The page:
The artillery regiments on both sides traded fire regularly. It was predictable that Pakistanis would fire on us in the mornings when the sunlight lit up our side and in the evening it was our turn. After the first few days we would take cover depending upon where the shells were landing. Luckily we were well camouflaged and apparently the Pakistanis had to depend upon sound ranging equipment data to fire upon us. I presume we were equally good or bad; but Pakistani soldiers were guiding us by loose talk on radio which indicated where the rounds were falling. One day I decided to break the firing routine and opened fire in the morning. Apparently it irritated the Pakistani gunners who kept firing the whole day and I got a mouthful for my suggestion from everyone. There were two serious attempts to put us out of action after the Pakistanis got their Air Observation Post (OP) planes. These planes, ‘Bird Dog’ , in tandem came up frequently when we were firing. I remember a conversation between the two pilots which we picked up. They had observed a bren gun carrier, a small tracked vehicle, moving near the FDLs.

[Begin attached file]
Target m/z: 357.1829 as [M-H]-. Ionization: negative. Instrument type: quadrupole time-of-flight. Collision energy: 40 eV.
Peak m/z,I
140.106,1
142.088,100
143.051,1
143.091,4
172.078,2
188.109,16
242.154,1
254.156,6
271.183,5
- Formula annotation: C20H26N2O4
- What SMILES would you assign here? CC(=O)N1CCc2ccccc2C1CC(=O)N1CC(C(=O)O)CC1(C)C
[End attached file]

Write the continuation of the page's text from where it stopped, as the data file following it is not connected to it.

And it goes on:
“Arre Bhai, I see a tank moving at three o’clock. Do you see it” the first
pilot said.Do you see it” the first pilot said.

“Have no fear brother, Shastriji (obviously Prime Minister Lal Bahadur Shastri) will never have the guts to bring tanks against us,” was the arrogant response of the other pilot.

Apparently, they had zeroed in on our location accurately because the very next day, heavy bombardment of medium guns was brought down upon us. Over a hundred shells landed in our gun position and rear area and we could hear the splinters smashing on to the top of our bunkers. It was quite nerve racking to find some of the air burst shells, exploding just over us. The sound is very much like two rail engines colliding overhead. After that experience, for a few years, I used to hear that noise suddenly in my dreams and wake up. Luckily we escaped with little damage, though two of our trucks in the rear area were put out of action and a shell which landed in the gun position, damaged a part of the gun. There was no loss of life or injury. I admired our troops who kept their discipline and did not move or open fire. But tension was palpable among all of us as we had no water to bathe and I cut my hair very short as lice were making our life miserable. Our RMO dutifully came to inspect our sanitation. On his advice we got some water for bathing which became twice a week.